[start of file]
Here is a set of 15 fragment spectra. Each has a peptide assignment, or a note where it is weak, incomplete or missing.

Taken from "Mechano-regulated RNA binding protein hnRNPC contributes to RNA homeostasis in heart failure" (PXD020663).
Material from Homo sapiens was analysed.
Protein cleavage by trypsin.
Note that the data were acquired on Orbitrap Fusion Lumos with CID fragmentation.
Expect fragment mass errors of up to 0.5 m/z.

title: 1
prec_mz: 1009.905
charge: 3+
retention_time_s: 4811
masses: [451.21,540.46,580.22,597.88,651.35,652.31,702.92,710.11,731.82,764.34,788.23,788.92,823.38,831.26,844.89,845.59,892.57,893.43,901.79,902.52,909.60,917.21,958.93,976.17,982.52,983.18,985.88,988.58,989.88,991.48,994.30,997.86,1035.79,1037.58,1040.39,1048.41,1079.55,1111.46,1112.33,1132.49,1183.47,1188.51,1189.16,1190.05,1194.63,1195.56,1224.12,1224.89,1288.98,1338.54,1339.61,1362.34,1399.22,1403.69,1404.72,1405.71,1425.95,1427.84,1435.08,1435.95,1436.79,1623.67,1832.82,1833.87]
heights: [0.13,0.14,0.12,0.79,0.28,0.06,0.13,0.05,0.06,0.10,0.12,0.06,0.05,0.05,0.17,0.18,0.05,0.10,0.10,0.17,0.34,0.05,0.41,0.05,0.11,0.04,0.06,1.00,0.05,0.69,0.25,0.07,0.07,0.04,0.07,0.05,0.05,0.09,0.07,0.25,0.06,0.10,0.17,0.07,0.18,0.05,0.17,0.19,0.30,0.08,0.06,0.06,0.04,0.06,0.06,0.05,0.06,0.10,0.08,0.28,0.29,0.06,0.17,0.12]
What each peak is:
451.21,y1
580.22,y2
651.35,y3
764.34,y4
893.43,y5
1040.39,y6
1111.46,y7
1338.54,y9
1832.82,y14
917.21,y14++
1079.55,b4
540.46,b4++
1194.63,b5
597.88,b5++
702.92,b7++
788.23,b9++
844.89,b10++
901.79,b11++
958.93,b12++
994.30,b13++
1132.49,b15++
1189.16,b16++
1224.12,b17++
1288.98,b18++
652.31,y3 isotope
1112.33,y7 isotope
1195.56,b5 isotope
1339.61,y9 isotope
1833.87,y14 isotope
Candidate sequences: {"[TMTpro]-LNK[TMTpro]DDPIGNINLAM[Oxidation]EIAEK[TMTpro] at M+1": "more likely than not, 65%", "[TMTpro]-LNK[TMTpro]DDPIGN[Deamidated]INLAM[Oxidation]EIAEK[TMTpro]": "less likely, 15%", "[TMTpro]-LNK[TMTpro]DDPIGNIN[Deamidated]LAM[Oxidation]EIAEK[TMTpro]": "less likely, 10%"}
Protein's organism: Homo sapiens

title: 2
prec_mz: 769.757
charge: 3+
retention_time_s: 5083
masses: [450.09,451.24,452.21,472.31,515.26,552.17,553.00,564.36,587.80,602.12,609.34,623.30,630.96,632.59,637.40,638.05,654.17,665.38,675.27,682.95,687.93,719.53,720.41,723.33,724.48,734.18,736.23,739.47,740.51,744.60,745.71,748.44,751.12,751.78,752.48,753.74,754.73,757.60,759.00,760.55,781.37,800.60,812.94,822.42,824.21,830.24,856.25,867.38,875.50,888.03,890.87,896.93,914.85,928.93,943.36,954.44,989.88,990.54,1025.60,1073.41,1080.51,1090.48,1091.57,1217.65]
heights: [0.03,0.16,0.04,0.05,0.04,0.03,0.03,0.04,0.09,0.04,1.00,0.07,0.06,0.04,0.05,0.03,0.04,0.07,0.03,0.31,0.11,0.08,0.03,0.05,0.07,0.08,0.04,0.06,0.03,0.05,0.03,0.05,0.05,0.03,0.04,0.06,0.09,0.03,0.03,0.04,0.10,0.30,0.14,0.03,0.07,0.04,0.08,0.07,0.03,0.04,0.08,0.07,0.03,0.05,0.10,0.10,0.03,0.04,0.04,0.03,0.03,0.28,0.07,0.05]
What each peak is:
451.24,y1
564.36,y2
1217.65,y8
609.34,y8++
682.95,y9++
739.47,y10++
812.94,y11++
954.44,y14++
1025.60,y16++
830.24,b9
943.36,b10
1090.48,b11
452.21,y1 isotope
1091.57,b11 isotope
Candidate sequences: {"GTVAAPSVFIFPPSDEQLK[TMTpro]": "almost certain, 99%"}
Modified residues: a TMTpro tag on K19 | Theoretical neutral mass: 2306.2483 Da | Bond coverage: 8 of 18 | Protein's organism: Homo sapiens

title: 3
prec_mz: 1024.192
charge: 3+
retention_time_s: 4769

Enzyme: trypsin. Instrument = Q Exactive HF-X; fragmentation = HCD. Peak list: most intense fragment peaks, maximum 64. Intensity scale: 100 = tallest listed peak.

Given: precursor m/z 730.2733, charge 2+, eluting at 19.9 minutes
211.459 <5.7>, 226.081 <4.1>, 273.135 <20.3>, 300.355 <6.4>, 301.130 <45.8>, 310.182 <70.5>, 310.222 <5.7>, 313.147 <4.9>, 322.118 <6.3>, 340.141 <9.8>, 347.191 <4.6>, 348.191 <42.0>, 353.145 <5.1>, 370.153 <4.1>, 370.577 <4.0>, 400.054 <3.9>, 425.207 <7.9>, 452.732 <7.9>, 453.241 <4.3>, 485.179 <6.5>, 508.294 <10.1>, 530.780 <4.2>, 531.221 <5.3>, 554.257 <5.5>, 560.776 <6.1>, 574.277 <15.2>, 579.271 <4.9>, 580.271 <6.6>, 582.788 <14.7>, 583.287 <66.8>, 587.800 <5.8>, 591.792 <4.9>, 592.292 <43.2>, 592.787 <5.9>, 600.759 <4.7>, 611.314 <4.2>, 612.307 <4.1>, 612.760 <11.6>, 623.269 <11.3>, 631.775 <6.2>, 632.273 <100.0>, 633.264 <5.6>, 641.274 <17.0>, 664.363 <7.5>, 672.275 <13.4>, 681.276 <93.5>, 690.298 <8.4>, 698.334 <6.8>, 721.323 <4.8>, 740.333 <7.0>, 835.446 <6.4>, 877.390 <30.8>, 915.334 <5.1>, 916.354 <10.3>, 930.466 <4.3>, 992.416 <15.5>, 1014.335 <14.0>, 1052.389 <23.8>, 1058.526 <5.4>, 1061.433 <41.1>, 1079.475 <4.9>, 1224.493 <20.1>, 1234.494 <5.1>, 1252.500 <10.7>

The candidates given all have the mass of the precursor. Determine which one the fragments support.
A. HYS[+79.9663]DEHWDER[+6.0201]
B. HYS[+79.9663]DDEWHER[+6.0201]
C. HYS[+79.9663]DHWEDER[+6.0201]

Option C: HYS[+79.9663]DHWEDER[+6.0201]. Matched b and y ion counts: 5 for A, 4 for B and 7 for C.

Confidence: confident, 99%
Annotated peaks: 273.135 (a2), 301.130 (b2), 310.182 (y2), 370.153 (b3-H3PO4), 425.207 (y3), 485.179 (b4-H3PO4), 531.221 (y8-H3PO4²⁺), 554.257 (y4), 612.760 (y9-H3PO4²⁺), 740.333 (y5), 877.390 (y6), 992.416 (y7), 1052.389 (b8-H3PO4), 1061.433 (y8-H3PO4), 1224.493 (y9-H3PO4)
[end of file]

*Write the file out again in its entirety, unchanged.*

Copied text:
Here is a set of 15 fragment spectra. Each has a peptide assignment, or a note where it is weak, incomplete or missing.

Taken from "Mechano-regulated RNA binding protein hnRNPC contributes to RNA homeostasis in heart failure" (PXD020663).
Material from Homo sapiens was analysed.
Protein cleavage by trypsin.
Note that the data were acquired on Orbitrap Fusion Lumos with CID fragmentation.
Expect fragment mass errors of up to 0.5 m/z.

title: 1
prec_mz: 1009.905
charge: 3+
retention_time_s: 4811
masses: [451.21,540.46,580.22,597.88,651.35,652.31,702.92,710.11,731.82,764.34,788.23,788.92,823.38,831.26,844.89,845.59,892.57,893.43,901.79,902.52,909.60,917.21,958.93,976.17,982.52,983.18,985.88,988.58,989.88,991.48,994.30,997.86,1035.79,1037.58,1040.39,1048.41,1079.55,1111.46,1112.33,1132.49,1183.47,1188.51,1189.16,1190.05,1194.63,1195.56,1224.12,1224.89,1288.98,1338.54,1339.61,1362.34,1399.22,1403.69,1404.72,1405.71,1425.95,1427.84,1435.08,1435.95,1436.79,1623.67,1832.82,1833.87]
heights: [0.13,0.14,0.12,0.79,0.28,0.06,0.13,0.05,0.06,0.10,0.12,0.06,0.05,0.05,0.17,0.18,0.05,0.10,0.10,0.17,0.34,0.05,0.41,0.05,0.11,0.04,0.06,1.00,0.05,0.69,0.25,0.07,0.07,0.04,0.07,0.05,0.05,0.09,0.07,0.25,0.06,0.10,0.17,0.07,0.18,0.05,0.17,0.19,0.30,0.08,0.06,0.06,0.04,0.06,0.06,0.05,0.06,0.10,0.08,0.28,0.29,0.06,0.17,0.12]
What each peak is:
451.21,y1
580.22,y2
651.35,y3
764.34,y4
893.43,y5
1040.39,y6
1111.46,y7
1338.54,y9
1832.82,y14
917.21,y14++
1079.55,b4
540.46,b4++
1194.63,b5
597.88,b5++
702.92,b7++
788.23,b9++
844.89,b10++
901.79,b11++
958.93,b12++
994.30,b13++
1132.49,b15++
1189.16,b16++
1224.12,b17++
1288.98,b18++
652.31,y3 isotope
1112.33,y7 isotope
1195.56,b5 isotope
1339.61,y9 isotope
1833.87,y14 isotope
Candidate sequences: {"[TMTpro]-LNK[TMTpro]DDPIGNINLAM[Oxidation]EIAEK[TMTpro] at M+1": "more likely than not, 65%", "[TMTpro]-LNK[TMTpro]DDPIGN[Deamidated]INLAM[Oxidation]EIAEK[TMTpro]": "less likely, 15%", "[TMTpro]-LNK[TMTpro]DDPIGNIN[Deamidated]LAM[Oxidation]EIAEK[TMTpro]": "less likely, 10%"}
Protein's organism: Homo sapiens

title: 2
prec_mz: 769.757
charge: 3+
retention_time_s: 5083
masses: [450.09,451.24,452.21,472.31,515.26,552.17,553.00,564.36,587.80,602.12,609.34,623.30,630.96,632.59,637.40,638.05,654.17,665.38,675.27,682.95,687.93,719.53,720.41,723.33,724.48,734.18,736.23,739.47,740.51,744.60,745.71,748.44,751.12,751.78,752.48,753.74,754.73,757.60,759.00,760.55,781.37,800.60,812.94,822.42,824.21,830.24,856.25,867.38,875.50,888.03,890.87,896.93,914.85,928.93,943.36,954.44,989.88,990.54,1025.60,1073.41,1080.51,1090.48,1091.57,1217.65]
heights: [0.03,0.16,0.04,0.05,0.04,0.03,0.03,0.04,0.09,0.04,1.00,0.07,0.06,0.04,0.05,0.03,0.04,0.07,0.03,0.31,0.11,0.08,0.03,0.05,0.07,0.08,0.04,0.06,0.03,0.05,0.03,0.05,0.05,0.03,0.04,0.06,0.09,0.03,0.03,0.04,0.10,0.30,0.14,0.03,0.07,0.04,0.08,0.07,0.03,0.04,0.08,0.07,0.03,0.05,0.10,0.10,0.03,0.04,0.04,0.03,0.03,0.28,0.07,0.05]
What each peak is:
451.24,y1
564.36,y2
1217.65,y8
609.34,y8++
682.95,y9++
739.47,y10++
812.94,y11++
954.44,y14++
1025.60,y16++
830.24,b9
943.36,b10
1090.48,b11
452.21,y1 isotope
1091.57,b11 isotope
Candidate sequences: {"GTVAAPSVFIFPPSDEQLK[TMTpro]": "almost certain, 99%"}
Modified residues: a TMTpro tag on K19 | Theoretical neutral mass: 2306.2483 Da | Bond coverage: 8 of 18 | Protein's organism: Homo sapiens

title: 3
prec_mz: 1024.192
charge: 3+
retention_time_s: 4769

Enzyme: trypsin. Instrument = Q Exactive HF-X; fragmentation = HCD. Peak list: most intense fragment peaks, maximum 64. Intensity scale: 100 = tallest listed peak.

Given: precursor m/z 730.2733, charge 2+, eluting at 19.9 minutes
211.459 <5.7>, 226.081 <4.1>, 273.135 <20.3>, 300.355 <6.4>, 301.130 <45.8>, 310.182 <70.5>, 310.222 <5.7>, 313.147 <4.9>, 322.118 <6.3>, 340.141 <9.8>, 347.191 <4.6>, 348.191 <42.0>, 353.145 <5.1>, 370.153 <4.1>, 370.577 <4.0>, 400.054 <3.9>, 425.207 <7.9>, 452.732 <7.9>, 453.241 <4.3>, 485.179 <6.5>, 508.294 <10.1>, 530.780 <4.2>, 531.221 <5.3>, 554.257 <5.5>, 560.776 <6.1>, 574.277 <15.2>, 579.271 <4.9>, 580.271 <6.6>, 582.788 <14.7>, 583.287 <66.8>, 587.800 <5.8>, 591.792 <4.9>, 592.292 <43.2>, 592.787 <5.9>, 600.759 <4.7>, 611.314 <4.2>, 612.307 <4.1>, 612.760 <11.6>, 623.269 <11.3>, 631.775 <6.2>, 632.273 <100.0>, 633.264 <5.6>, 641.274 <17.0>, 664.363 <7.5>, 672.275 <13.4>, 681.276 <93.5>, 690.298 <8.4>, 698.334 <6.8>, 721.323 <4.8>, 740.333 <7.0>, 835.446 <6.4>, 877.390 <30.8>, 915.334 <5.1>, 916.354 <10.3>, 930.466 <4.3>, 992.416 <15.5>, 1014.335 <14.0>, 1052.389 <23.8>, 1058.526 <5.4>, 1061.433 <41.1>, 1079.475 <4.9>, 1224.493 <20.1>, 1234.494 <5.1>, 1252.500 <10.7>

The candidates given all have the mass of the precursor. Determine which one the fragments support.
A. HYS[+79.9663]DEHWDER[+6.0201]
B. HYS[+79.9663]DDEWHER[+6.0201]
C. HYS[+79.9663]DHWEDER[+6.0201]

Option C: HYS[+79.9663]DHWEDER[+6.0201]. Matched b and y ion counts: 5 for A, 4 for B and 7 for C.

Confidence: confident, 99%
Annotated peaks: 273.135 (a2), 301.130 (b2), 310.182 (y2), 370.153 (b3-H3PO4), 425.207 (y3), 485.179 (b4-H3PO4), 531.221 (y8-H3PO4²⁺), 554.257 (y4), 612.760 (y9-H3PO4²⁺), 740.333 (y5), 877.390 (y6), 992.416 (y7), 1052.389 (b8-H3PO4), 1061.433 (y8-H3PO4), 1224.493 (y9-H3PO4)